This problem of the economic relationships between the industrialised nations and the third world has now been discussed at conferences, and particu larly at meetings of UNCTAD, for over 10 years. No solution has been reached, and little has been done. It is now many years since the Committee of Seventy, representing 70 third world countries, now supported by 130, proposed a new international economic order: an order in which there would be partnership between representatives of countries of the third world and of the industrialised powers; partnership in the great financial orders, the World Bank and the International Monetary Fund; partnership in the great international companies, the multilateral companies which are now so powerful in the third world; partnership in determining retail and wholesale charges—we pay 10 times more for the products of Africa than the Africans receive for producing them—and partnership even in the costly transport of goods from those countries to this country. That is a great, constructive proposal. It has been rejected by the representatives of this and other countries at UNCTAD year after year; but it is only by a new world economic order that we shall destroy the economic imperialism which still exists in the world—political imperialism in the sense of the independence of nations recognised, economic imperialism even stronger today than it was when those territories were under colonial rule. We must have a new world economic order if we are to meet the problem of hunger in the third world.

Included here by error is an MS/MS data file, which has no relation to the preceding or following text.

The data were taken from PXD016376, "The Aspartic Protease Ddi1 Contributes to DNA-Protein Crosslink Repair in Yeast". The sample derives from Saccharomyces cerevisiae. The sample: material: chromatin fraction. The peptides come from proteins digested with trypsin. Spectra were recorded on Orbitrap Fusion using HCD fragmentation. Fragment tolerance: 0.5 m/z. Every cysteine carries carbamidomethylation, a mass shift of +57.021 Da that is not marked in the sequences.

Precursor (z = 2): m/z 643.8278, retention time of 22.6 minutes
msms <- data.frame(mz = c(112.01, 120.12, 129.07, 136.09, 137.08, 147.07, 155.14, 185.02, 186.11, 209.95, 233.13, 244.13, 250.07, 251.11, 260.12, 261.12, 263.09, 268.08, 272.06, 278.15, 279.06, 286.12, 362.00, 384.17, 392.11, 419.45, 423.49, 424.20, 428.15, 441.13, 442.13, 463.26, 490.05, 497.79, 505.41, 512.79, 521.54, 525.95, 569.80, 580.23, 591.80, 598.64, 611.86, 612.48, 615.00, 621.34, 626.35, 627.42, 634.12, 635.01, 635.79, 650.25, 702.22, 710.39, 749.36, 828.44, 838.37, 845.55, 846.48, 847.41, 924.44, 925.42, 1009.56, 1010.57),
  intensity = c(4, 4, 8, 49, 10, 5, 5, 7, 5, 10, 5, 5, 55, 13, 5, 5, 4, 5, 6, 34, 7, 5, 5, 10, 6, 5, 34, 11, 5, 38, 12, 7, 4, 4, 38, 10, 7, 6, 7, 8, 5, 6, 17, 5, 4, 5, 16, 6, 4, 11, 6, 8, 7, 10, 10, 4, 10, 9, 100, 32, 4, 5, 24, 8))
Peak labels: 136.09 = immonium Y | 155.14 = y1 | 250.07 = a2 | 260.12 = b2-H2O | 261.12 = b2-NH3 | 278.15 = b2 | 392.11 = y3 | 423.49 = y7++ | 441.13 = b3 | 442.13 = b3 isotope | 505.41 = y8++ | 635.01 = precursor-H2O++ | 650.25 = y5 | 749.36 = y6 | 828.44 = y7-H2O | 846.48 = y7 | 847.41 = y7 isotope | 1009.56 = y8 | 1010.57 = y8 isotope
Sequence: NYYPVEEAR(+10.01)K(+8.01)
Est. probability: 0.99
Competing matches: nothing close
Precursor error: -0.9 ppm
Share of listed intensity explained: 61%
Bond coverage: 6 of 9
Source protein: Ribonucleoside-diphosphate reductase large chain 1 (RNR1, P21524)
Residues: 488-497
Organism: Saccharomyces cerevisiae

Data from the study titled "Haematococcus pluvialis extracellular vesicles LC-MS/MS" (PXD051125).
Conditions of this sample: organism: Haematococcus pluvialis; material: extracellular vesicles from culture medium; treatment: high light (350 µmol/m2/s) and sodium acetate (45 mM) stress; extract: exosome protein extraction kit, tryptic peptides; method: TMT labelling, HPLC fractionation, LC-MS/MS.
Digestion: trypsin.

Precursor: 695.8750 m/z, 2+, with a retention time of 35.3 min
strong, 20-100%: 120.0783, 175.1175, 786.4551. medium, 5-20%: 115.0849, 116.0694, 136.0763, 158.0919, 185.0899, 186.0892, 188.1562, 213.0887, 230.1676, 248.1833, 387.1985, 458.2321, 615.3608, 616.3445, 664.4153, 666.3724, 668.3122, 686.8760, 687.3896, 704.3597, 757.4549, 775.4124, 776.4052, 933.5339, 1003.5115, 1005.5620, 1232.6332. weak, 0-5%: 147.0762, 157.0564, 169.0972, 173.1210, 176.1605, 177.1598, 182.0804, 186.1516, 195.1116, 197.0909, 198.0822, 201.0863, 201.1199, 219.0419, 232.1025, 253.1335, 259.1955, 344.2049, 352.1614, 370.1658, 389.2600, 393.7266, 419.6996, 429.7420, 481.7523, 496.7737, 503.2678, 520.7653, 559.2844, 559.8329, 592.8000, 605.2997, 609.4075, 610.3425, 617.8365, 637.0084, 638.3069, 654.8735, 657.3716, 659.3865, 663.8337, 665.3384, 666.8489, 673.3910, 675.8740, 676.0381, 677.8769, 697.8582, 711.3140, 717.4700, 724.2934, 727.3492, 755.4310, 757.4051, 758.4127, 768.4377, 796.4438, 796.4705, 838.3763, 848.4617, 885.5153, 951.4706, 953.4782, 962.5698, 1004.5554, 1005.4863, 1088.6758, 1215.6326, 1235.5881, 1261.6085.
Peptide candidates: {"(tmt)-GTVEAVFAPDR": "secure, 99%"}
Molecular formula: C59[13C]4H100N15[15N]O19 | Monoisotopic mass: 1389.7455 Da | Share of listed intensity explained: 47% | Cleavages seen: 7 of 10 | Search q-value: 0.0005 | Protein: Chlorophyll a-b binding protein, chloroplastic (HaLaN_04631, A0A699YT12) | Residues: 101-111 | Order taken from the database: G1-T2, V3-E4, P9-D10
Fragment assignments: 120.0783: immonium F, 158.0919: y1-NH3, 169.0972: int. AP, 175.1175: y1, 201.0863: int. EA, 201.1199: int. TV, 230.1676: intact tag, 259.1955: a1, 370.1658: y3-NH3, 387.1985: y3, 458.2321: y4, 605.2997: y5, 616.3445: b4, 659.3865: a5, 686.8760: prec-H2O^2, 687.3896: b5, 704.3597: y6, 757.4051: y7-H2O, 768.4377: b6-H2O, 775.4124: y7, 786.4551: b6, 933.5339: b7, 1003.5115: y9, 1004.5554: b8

As I grow older it seems to me that we need a new approach in all our political parties. We need an approach which has the object of fulfilment of the possibilities for every child that is born, not only in our country but in the world; the opportunity of fulfilment physically, mentally and spiritually. If that was the objective of our political parties there would be two major problems in the world to which we would be giving our minds. First would be the ending of nuclear weapons and weapons of mass destruction which threaten the whole life of mankind. The second would be to end the hunger, with 30 million people dying every year of hunger and medical neglect, 17 million of them children, as has been said. We need a political approach which has that great human object as its first objective. I hope to live to see a Government which will realise those aims.